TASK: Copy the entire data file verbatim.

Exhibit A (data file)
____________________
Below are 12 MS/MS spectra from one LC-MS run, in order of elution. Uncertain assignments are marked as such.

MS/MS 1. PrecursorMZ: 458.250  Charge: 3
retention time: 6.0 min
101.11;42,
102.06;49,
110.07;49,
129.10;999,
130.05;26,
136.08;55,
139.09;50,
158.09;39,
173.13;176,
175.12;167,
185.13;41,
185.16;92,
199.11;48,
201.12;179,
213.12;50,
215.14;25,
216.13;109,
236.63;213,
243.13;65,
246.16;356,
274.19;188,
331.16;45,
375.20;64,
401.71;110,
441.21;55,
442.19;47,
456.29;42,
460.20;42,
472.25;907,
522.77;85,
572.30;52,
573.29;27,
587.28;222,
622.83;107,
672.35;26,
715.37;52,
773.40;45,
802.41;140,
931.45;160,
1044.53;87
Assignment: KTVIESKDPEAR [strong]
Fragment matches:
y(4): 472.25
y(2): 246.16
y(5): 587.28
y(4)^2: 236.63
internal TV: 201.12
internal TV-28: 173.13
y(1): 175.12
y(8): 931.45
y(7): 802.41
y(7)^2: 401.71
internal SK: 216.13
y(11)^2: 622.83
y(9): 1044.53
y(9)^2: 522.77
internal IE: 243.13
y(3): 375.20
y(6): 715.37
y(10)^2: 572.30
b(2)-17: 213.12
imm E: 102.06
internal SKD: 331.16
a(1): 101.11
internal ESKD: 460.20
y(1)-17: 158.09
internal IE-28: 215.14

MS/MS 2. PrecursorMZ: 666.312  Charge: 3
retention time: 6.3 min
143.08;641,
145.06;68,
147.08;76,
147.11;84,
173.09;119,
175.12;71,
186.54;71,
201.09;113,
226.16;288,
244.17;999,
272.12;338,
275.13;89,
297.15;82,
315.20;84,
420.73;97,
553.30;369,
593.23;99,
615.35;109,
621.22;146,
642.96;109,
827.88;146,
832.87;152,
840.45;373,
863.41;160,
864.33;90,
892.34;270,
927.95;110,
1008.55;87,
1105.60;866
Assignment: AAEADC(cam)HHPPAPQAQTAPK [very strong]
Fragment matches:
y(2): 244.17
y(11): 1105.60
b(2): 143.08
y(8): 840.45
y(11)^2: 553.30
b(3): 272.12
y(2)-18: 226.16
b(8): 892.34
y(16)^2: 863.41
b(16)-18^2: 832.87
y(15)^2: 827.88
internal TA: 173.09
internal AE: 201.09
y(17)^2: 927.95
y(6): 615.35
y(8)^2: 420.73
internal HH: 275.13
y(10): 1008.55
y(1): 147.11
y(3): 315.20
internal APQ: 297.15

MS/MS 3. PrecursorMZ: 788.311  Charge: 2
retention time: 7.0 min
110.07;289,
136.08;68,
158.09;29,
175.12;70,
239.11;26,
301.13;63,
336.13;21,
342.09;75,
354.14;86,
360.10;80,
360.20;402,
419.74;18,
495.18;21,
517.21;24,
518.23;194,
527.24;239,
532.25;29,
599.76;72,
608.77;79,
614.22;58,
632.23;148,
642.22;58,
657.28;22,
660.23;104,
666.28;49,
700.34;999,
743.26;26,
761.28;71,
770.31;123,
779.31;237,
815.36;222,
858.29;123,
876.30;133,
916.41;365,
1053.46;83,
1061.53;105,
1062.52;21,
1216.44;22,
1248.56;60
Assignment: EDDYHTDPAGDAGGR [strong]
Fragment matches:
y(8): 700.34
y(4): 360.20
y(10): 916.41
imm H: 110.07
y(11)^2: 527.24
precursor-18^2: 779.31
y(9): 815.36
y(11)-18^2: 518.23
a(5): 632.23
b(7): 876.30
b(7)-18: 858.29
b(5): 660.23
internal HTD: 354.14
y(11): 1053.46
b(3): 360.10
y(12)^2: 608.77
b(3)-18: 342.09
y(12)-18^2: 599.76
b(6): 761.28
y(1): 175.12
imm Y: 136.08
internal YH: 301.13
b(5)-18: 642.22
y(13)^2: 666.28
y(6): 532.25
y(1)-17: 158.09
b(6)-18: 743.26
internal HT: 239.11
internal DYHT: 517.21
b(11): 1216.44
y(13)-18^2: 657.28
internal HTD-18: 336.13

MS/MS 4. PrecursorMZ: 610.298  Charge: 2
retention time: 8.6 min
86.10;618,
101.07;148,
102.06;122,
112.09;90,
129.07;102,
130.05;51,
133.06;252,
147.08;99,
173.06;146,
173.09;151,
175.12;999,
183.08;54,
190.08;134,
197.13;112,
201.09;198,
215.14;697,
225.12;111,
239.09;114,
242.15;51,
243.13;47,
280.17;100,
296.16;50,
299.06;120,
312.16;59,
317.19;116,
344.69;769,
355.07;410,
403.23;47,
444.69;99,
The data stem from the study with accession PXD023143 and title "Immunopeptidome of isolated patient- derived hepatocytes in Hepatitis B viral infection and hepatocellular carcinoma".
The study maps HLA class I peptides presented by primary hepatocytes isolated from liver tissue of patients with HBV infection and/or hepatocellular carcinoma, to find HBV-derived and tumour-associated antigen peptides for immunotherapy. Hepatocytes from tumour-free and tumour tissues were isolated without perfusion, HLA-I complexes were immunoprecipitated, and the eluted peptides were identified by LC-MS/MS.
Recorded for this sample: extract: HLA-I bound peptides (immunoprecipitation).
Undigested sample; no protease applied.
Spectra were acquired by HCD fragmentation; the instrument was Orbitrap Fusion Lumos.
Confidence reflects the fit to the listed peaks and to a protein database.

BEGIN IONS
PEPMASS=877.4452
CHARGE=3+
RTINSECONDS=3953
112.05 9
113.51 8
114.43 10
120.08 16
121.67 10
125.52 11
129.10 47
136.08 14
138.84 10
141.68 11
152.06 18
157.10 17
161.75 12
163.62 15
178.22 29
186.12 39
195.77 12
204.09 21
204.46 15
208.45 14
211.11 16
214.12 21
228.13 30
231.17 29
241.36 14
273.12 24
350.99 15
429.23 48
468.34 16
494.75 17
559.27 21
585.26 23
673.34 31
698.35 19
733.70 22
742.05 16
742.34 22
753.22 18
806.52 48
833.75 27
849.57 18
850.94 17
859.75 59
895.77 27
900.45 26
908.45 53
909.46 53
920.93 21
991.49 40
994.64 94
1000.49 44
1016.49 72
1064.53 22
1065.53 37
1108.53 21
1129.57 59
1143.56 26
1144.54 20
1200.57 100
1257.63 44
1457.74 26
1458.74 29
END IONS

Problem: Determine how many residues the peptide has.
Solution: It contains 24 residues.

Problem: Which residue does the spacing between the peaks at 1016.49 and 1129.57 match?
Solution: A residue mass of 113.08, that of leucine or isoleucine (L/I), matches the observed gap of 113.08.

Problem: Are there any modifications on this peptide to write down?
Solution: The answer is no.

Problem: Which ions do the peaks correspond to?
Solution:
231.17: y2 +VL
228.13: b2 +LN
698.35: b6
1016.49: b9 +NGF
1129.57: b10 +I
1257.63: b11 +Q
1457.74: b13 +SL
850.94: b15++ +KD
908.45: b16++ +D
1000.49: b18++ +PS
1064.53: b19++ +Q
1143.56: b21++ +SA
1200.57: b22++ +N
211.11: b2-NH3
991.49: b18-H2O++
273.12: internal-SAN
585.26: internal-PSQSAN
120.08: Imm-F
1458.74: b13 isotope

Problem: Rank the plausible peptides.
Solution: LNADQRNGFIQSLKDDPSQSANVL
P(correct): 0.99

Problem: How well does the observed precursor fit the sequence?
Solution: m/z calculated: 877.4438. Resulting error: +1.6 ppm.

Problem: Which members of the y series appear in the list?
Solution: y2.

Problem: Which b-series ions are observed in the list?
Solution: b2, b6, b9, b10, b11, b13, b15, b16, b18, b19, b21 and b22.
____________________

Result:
Below are 12 MS/MS spectra from one LC-MS run, in order of elution. Uncertain assignments are marked as such.

MS/MS 1. PrecursorMZ: 458.250  Charge: 3
retention time: 6.0 min
101.11;42,
102.06;49,
110.07;49,
129.10;999,
130.05;26,
136.08;55,
139.09;50,
158.09;39,
173.13;176,
175.12;167,
185.13;41,
185.16;92,
199.11;48,
201.12;179,
213.12;50,
215.14;25,
216.13;109,
236.63;213,
243.13;65,
246.16;356,
274.19;188,
331.16;45,
375.20;64,
401.71;110,
441.21;55,
442.19;47,
456.29;42,
460.20;42,
472.25;907,
522.77;85,
572.30;52,
573.29;27,
587.28;222,
622.83;107,
672.35;26,
715.37;52,
773.40;45,
802.41;140,
931.45;160,
1044.53;87
Assignment: KTVIESKDPEAR [strong]
Fragment matches:
y(4): 472.25
y(2): 246.16
y(5): 587.28
y(4)^2: 236.63
internal TV: 201.12
internal TV-28: 173.13
y(1): 175.12
y(8): 931.45
y(7): 802.41
y(7)^2: 401.71
internal SK: 216.13
y(11)^2: 622.83
y(9): 1044.53
y(9)^2: 522.77
internal IE: 243.13
y(3): 375.20
y(6): 715.37
y(10)^2: 572.30
b(2)-17: 213.12
imm E: 102.06
internal SKD: 331.16
a(1): 101.11
internal ESKD: 460.20
y(1)-17: 158.09
internal IE-28: 215.14

MS/MS 2. PrecursorMZ: 666.312  Charge: 3
retention time: 6.3 min
143.08;641,
145.06;68,
147.08;76,
147.11;84,
173.09;119,
175.12;71,
186.54;71,
201.09;113,
226.16;288,
244.17;999,
272.12;338,
275.13;89,
297.15;82,
315.20;84,
420.73;97,
553.30;369,
593.23;99,
615.35;109,
621.22;146,
642.96;109,
827.88;146,
832.87;152,
840.45;373,
863.41;160,
864.33;90,
892.34;270,
927.95;110,
1008.55;87,
1105.60;866
Assignment: AAEADC(cam)HHPPAPQAQTAPK [very strong]
Fragment matches:
y(2): 244.17
y(11): 1105.60
b(2): 143.08
y(8): 840.45
y(11)^2: 553.30
b(3): 272.12
y(2)-18: 226.16
b(8): 892.34
y(16)^2: 863.41
b(16)-18^2: 832.87
y(15)^2: 827.88
internal TA: 173.09
internal AE: 201.09
y(17)^2: 927.95
y(6): 615.35
y(8)^2: 420.73
internal HH: 275.13
y(10): 1008.55
y(1): 147.11
y(3): 315.20
internal APQ: 297.15

MS/MS 3. PrecursorMZ: 788.311  Charge: 2
retention time: 7.0 min
110.07;289,
136.08;68,
158.09;29,
175.12;70,
239.11;26,
301.13;63,
336.13;21,
342.09;75,
354.14;86,
360.10;80,
360.20;402,
419.74;18,
495.18;21,
517.21;24,
518.23;194,
527.24;239,
532.25;29,
599.76;72,
608.77;79,
614.22;58,
632.23;148,
642.22;58,
657.28;22,
660.23;104,
666.28;49,
700.34;999,
743.26;26,
761.28;71,
770.31;123,
779.31;237,
815.36;222,
858.29;123,
876.30;133,
916.41;365,
1053.46;83,
1061.53;105,
1062.52;21,
1216.44;22,
1248.56;60
Assignment: EDDYHTDPAGDAGGR [strong]
Fragment matches:
y(8): 700.34
y(4): 360.20
y(10): 916.41
imm H: 110.07
y(11)^2: 527.24
precursor-18^2: 779.31
y(9): 815.36
y(11)-18^2: 518.23
a(5): 632.23
b(7): 876.30
b(7)-18: 858.29
b(5): 660.23
internal HTD: 354.14
y(11): 1053.46
b(3): 360.10
y(12)^2: 608.77
b(3)-18: 342.09
y(12)-18^2: 599.76
b(6): 761.28
y(1): 175.12
imm Y: 136.08
internal YH: 301.13
b(5)-18: 642.22
y(13)^2: 666.28
y(6): 532.25
y(1)-17: 158.09
b(6)-18: 743.26
internal HT: 239.11
internal DYHT: 517.21
b(11): 1216.44
y(13)-18^2: 657.28
internal HTD-18: 336.13

MS/MS 4. PrecursorMZ: 610.298  Charge: 2
retention time: 8.6 min
86.10;618,
101.07;148,
102.06;122,
112.09;90,
129.07;102,
130.05;51,
133.06;252,
147.08;99,
173.06;146,
173.09;151,
175.12;999,
183.08;54,
190.08;134,
197.13;112,
201.09;198,
215.14;697,
225.12;111,
239.09;114,
242.15;51,
243.13;47,
280.17;100,
296.16;50,
299.06;120,
312.16;59,
317.19;116,
344.69;769,
355.07;410,
403.23;47,
444.69;99,
The data stem from the study with accession PXD023143 and title "Immunopeptidome of isolated patient- derived hepatocytes in Hepatitis B viral infection and hepatocellular carcinoma".
The study maps HLA class I peptides presented by primary hepatocytes isolated from liver tissue of patients with HBV infection and/or hepatocellular carcinoma, to find HBV-derived and tumour-associated antigen peptides for immunotherapy. Hepatocytes from tumour-free and tumour tissues were isolated without perfusion, HLA-I complexes were immunoprecipitated, and the eluted peptides were identified by LC-MS/MS.
Recorded for this sample: extract: HLA-I bound peptides (immunoprecipitation).
Undigested sample; no protease applied.
Spectra were acquired by HCD fragmentation; the instrument was Orbitrap Fusion Lumos.
Confidence reflects the fit to the listed peaks and to a protein database.

BEGIN IONS
PEPMASS=877.4452
CHARGE=3+
RTINSECONDS=3953
112.05 9
113.51 8
114.43 10
120.08 16
121.67 10
125.52 11
129.10 47
136.08 14
138.84 10
141.68 11
152.06 18
157.10 17
161.75 12
163.62 15
178.22 29
186.12 39
195.77 12
204.09 21
204.46 15
208.45 14
211.11 16
214.12 21
228.13 30
231.17 29
241.36 14
273.12 24
350.99 15
429.23 48
468.34 16
494.75 17
559.27 21
585.26 23
673.34 31
698.35 19
733.70 22
742.05 16
742.34 22
753.22 18
806.52 48
833.75 27
849.57 18
850.94 17
859.75 59
895.77 27
900.45 26
908.45 53
909.46 53
920.93 21
991.49 40
994.64 94
1000.49 44
1016.49 72
1064.53 22
1065.53 37
1108.53 21
1129.57 59
1143.56 26
1144.54 20
1200.57 100
1257.63 44
1457.74 26
1458.74 29
END IONS

Problem: Determine how many residues the peptide has.
Solution: It contains 24 residues.

Problem: Which residue does the spacing between the peaks at 1016.49 and 1129.57 match?
Solution: A residue mass of 113.08, that of leucine or isoleucine (L/I), matches the observed gap of 113.08.

Problem: Are there any modifications on this peptide to write down?
Solution: The answer is no.

Problem: Which ions do the peaks correspond to?
Solution:
231.17: y2 +VL
228.13: b2 +LN
698.35: b6
1016.49: b9 +NGF
1129.57: b10 +I
1257.63: b11 +Q
1457.74: b13 +SL
850.94: b15++ +KD
908.45: b16++ +D
1000.49: b18++ +PS
1064.53: b19++ +Q
1143.56: b21++ +SA
1200.57: b22++ +N
211.11: b2-NH3
991.49: b18-H2O++
273.12: internal-SAN
585.26: internal-PSQSAN
120.08: Imm-F
1458.74: b13 isotope

Problem: Rank the plausible peptides.
Solution: LNADQRNGFIQSLKDDPSQSANVL
P(correct): 0.99

Problem: How well does the observed precursor fit the sequence?
Solution: m/z calculated: 877.4438. Resulting error: +1.6 ppm.

Problem: Which members of the y series appear in the list?
Solution: y2.

Problem: Which b-series ions are observed in the list?
Solution: b2, b6, b9, b10, b11, b13, b15, b16, b18, b19, b21 and b22.